Fashioning Adultery. Gender, Sex and Civility in England, 1660–1740David M. Turner
Cambridge University Press, Cambridge, 2002; ISBN 0521792444, pp. 236
Seth DenboUniversity of Sheffield
I am grateful to Seth Denbo for his thoughtful review of my book. It is a very positive assessment of my work that leaves me little to respond to. I am pleased that he has found so much to praise and that he feels that my close attention to the language of marital infidelity succeeds in enriching our understanding of the meanings of extra-marital sex and the ways in which class increasingly bore on perceptions of sexual immorality in the late seventeenth and early eighteenth centuries.
At several points Denbo draws attention to the approach of my study, which organises its chapters around different genres in which marital infidelity was discussed. This approach was chosen for a number of reasons. Firstly, responding to the linguistic turn in historical studies, I wanted to produce a cultural history of adultery that examined the ways in which the form of different texts influenced and shaped the ways in which infidelity was represented. Secondly, I was fascinated by the explosion of print culture in the later seventeenth and early eighteenth centuries, which resulted in a proliferation of genres in which adultery was discussed and wanted to explore how this changed perceptions of sexual immorality. By focussing on the ways in which representations of adultery developed within different types of writing I hoped not simply to describe but to demonstrate how this proliferation of genres changed the meanings of infidelity. My aim was to provide a multi-layered perspective on cultural change, by comparing how representations of adultery developed across genres. Denbo highlights what I think is a key advantage of this approach, in that it thickens description and moves away from a cultural history based on a single type of source. By showing how these sources are linked together by recourse to a common language of sexual misconduct, I was able to show the impact of sharpening social differentiation and concepts of civility and politeness on perceptions of sexual immorality.
However, towards the end of his review, Denbo seems worried that this approach seems to preclude the possibility of allowing texts and interrelated cultural discourses to interact with each other, and that it makes it difficult for my work to reach a wider potential. In response, I would like to say that in each chapter I have tried to draw out different aspects of infidelity in this period, together with their broader social and cultural implications, along with charting shifting textual representations. In the course of examining representations of adultery in murder pamphlets, for instance, I discuss perceptions of violent responses to infidelity and the complicated issue of provocation. The chapter on matrimonial litigation in the church courts reads depositions against the grain in order to speculate on the question of why men and women might have had affairs in this period - something that has received surprisingly little historical attention previously. Moreover, my study of bawdy humour shows how, during its late seventeenth-century heyday, cuckold comedy did not simply comment on patriarchal domestic relations, but also provided a potent means of satirising the contemporary social scene. My book does not claim to be comprehensive and there are some aspects, such as the role of adultery in political propaganda and issues around the transmission of property through inheritance that, though by no means neglected, receive less coverage. To have studied these issues in depth would have moved me away from the original aims and scope of my project. Besides, they have been given some attention already by historians of this period, whereas some of the key themes that interest me, such as linking changes in politeness to sexual mores, have not.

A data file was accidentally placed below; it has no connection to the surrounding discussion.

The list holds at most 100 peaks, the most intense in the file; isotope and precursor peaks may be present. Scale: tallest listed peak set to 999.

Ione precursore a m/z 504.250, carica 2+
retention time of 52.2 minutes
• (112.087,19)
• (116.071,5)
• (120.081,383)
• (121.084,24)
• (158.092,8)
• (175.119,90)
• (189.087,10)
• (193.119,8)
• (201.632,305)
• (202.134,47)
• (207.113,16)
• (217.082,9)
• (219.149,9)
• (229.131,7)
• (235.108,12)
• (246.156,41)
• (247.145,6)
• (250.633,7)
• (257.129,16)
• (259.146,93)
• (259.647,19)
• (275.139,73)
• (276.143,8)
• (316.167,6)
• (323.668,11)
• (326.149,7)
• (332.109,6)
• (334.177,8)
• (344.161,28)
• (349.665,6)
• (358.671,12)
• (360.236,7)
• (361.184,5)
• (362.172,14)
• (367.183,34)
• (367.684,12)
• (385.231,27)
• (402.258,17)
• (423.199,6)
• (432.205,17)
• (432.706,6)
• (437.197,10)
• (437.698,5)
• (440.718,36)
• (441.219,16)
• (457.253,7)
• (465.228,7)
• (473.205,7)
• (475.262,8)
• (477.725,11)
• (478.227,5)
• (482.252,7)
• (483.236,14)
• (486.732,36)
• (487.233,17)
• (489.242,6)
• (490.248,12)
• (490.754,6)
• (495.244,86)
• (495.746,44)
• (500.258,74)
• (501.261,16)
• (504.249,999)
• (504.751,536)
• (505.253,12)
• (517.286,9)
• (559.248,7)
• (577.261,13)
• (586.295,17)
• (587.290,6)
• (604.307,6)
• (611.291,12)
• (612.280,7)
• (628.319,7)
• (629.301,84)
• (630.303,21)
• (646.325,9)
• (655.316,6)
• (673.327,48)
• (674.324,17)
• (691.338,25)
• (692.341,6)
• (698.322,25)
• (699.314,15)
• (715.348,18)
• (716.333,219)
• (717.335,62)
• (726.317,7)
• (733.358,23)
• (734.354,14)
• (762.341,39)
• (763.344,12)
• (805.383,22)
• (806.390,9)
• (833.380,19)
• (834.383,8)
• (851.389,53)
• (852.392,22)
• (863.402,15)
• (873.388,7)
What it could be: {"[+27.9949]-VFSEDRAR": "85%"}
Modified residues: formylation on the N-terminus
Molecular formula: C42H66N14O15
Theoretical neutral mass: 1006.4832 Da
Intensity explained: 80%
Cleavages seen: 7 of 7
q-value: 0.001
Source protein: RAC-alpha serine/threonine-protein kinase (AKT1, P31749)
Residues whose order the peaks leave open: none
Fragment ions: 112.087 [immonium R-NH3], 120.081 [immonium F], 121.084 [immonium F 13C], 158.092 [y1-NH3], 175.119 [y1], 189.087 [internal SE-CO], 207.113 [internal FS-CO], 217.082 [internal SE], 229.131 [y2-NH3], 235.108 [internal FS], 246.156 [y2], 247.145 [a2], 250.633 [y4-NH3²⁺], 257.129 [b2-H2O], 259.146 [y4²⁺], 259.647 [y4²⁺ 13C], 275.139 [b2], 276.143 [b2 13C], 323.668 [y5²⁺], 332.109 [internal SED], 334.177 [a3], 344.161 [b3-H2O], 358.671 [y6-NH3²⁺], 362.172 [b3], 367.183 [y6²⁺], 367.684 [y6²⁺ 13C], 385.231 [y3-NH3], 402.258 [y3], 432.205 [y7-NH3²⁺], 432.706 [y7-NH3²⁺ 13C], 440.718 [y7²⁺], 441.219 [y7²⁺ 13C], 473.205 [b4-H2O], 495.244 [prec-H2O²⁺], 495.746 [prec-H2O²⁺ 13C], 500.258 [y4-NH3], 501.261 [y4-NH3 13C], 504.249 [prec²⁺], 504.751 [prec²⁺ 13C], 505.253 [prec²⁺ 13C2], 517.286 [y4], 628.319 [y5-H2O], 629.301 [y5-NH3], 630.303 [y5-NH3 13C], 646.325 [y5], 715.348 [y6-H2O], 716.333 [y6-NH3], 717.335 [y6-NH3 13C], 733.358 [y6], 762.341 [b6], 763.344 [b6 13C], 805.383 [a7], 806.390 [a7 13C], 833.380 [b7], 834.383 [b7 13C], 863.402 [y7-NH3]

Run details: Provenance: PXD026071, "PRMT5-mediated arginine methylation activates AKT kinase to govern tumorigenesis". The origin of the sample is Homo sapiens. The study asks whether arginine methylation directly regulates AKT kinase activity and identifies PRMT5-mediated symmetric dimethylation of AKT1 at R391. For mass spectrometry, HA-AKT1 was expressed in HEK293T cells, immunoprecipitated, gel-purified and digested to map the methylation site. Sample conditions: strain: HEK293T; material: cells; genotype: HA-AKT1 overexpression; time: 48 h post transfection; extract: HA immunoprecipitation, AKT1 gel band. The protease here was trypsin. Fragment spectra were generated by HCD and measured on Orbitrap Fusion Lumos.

I would also disagree that my approach somehow stops texts and cultural discourses from interrelating with each other. Individual chapters can be read as case studies, but I feel that my sources do interact with each other across chapters. Bawdy comedy (chapter 3) clearly inverts the values set out in conduct literature (chapter 2) and it is interesting to compare how the law produces a variety of means of judging adultery in different judicial settings (chapters 5 and 6). The study of language that begins the book is intended to tie together the disparate sources and indicate lines of enquiry pursued in subsequent chapters.
In writing my book I hoped to indicate that studying sexual mores has, as Denbo puts it, 'the potential to illuminate the hidden depths of a culture whose basic assumptions can at times seem utterly alien'. This is the rationale for studying the history of sexuality, and it is what makes it such an exciting and fruitful field in which to work. I hope my book will stimulate historical debate and lead to further study of this fascinating topic.